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First Amendment

Does The First Amendment Protect A Government Employee From Discipline For Expressing His Opinion?

Short Answer:  It depends. If the speech is not of public concern and only relates to the public employee’s job, there is no protection. If the speech is of public concern, a balancing test is required.


In Garcetti v. Ceballos, 547 U.S. 410 (2006), the United States Supreme Court addressed the issue of whether the First Amendment protects a government employee from discipline based on statements he made about matters that related to the employee’s official duties (specifically his duties as a prosecutor concerning the use of a police officer’s testimony). Before issuing its ruling, the Court noted that for many years its philosophy had been that a public employee had no right to object to conditions placed upon the terms of employment-including those which restricted his speech and other constitutional rights. It then noted that the trend changed and that courts have made clear that public employees do not surrender all their First Amendment rights by reason of their employment. Rather, the First Amendment protects a public employee’s right, in certain circumstances, to speak as a citizen addressing matters of public concern. This analysis required a two-prong analysis.

First, a court needed to determine whether the employee spoke as a citizen on a matter of public concern. If the answer was no, the employee has no First Amendment protection and no right to sue for that right being restricted. If the answer was yes, there was a public concern, then courts must look at whether the relevant government entity had an adequate justification for treating the employee differently from any other member of the general public. The Court noted that this consideration reflects the importance of the relationship between the speaker’s expressions and employment. A government entity has broader discretion to restrict speech when it acts in its role as employer, but the restrictions it imposes must be directed at speech that has some potential to affect the entity’s operations.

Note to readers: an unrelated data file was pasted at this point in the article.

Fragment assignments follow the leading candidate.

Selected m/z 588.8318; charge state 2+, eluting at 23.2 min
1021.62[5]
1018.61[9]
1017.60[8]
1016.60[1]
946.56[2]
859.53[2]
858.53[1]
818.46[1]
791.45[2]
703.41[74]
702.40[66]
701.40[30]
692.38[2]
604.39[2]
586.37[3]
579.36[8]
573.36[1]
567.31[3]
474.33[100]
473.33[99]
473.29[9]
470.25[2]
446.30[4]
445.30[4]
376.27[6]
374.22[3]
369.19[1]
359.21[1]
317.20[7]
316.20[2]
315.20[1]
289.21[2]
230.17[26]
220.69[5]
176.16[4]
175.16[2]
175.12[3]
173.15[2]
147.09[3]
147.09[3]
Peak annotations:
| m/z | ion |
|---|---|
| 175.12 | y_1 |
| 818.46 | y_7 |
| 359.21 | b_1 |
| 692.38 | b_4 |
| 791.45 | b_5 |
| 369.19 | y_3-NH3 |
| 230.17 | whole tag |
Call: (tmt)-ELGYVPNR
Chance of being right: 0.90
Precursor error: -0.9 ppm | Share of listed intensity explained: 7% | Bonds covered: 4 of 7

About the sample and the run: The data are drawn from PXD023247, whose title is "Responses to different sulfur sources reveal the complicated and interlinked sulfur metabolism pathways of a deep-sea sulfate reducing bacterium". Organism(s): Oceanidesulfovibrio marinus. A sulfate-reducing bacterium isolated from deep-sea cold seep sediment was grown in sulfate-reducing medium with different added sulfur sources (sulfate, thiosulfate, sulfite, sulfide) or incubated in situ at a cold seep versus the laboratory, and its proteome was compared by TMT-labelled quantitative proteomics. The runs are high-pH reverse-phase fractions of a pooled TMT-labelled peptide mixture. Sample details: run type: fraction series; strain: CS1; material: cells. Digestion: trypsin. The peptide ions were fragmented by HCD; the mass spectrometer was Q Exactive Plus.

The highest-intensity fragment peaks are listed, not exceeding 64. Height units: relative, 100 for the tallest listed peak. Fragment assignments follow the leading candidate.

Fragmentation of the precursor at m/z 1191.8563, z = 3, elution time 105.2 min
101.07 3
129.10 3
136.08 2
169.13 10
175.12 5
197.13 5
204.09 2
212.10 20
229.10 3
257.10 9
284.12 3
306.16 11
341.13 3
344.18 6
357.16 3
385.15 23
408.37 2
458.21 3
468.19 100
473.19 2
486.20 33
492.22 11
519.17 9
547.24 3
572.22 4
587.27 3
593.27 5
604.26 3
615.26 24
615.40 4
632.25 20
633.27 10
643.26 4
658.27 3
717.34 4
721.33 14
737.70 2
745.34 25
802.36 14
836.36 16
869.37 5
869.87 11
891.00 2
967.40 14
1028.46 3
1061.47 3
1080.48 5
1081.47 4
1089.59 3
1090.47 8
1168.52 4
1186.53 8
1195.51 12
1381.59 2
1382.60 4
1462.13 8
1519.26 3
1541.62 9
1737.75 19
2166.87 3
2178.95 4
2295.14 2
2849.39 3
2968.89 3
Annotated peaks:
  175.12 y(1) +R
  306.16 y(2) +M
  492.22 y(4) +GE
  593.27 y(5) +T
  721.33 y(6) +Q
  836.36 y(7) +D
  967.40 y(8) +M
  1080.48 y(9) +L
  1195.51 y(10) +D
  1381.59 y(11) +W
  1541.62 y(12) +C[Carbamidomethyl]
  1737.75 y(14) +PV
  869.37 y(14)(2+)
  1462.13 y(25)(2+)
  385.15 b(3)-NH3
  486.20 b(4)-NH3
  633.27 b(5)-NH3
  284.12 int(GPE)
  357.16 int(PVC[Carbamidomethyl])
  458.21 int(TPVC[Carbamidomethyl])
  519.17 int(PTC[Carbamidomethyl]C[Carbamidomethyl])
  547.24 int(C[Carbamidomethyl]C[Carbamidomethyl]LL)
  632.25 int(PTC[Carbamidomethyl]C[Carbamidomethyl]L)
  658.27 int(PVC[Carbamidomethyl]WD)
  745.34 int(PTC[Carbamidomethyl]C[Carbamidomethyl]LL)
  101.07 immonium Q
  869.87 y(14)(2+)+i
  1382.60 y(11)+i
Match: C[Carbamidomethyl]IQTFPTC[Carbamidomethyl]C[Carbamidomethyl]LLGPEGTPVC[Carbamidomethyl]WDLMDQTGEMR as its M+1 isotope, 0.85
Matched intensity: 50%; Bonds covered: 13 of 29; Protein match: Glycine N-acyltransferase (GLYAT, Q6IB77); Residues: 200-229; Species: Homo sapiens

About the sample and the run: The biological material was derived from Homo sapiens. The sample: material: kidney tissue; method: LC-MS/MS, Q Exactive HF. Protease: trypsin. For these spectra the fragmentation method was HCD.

The Ceballos Court stated that when an employee speaks as a citizen addressing a matter of public concern, the First Amendment requires a delicate balancing of the competing interests surrounding the speech and its consequences. It concluded, however, that when public employees make statements as part of their official duties (such as criticizing the office’s decisions), the employees are not speaking as citizens for First Amendment purposes, and the Constitution does not insulate their communications from employer discipline. The Court reasoned that restricting speech that owes its existence to a public employee’s professional responsibilities (in this case, the prosecutor’s views on how a case was handled and use of the questionable testimony) does not infringe any liberties the employee might have enjoyed as a private citizen. It simply reflects the exercise of employer control over what the employer itself has commissioned or created.

Side Note: Currently, the Supreme Court is currently considering the protections offered by the First Amendment in relation to families right to privacy at funerals. Briefly, the father of a marine is asserting that he is entitled to damages against Westboro Baptist Church for protesting at his son’s funeral. See Snyder v. Phelps, No. 09-751.  That decision should have far-reaching ramifications as numerous states have passed laws restricting protests at funerals. Mostly recently a few days after the January 2010 incident in Tucson, AZ in which a congresswoman was shot, and a federal judge and others were killed, Arizona passed a law making it a criminal offense to picket or protest within 300 feet of a funeral/burial service.

Words of Caution:Be careful what you say about work-related matters. Even if it appears unfair, an employer can probably succeed in firing an employee who criticizes his employer’s specific decisions. Moreover, a court will probably be reluctant to expose the employer to liability, and may be more likely to find the employee’s speech did not involve a matter of public concern.

If you have questions, please contact Mark H. Wagner, Esq. at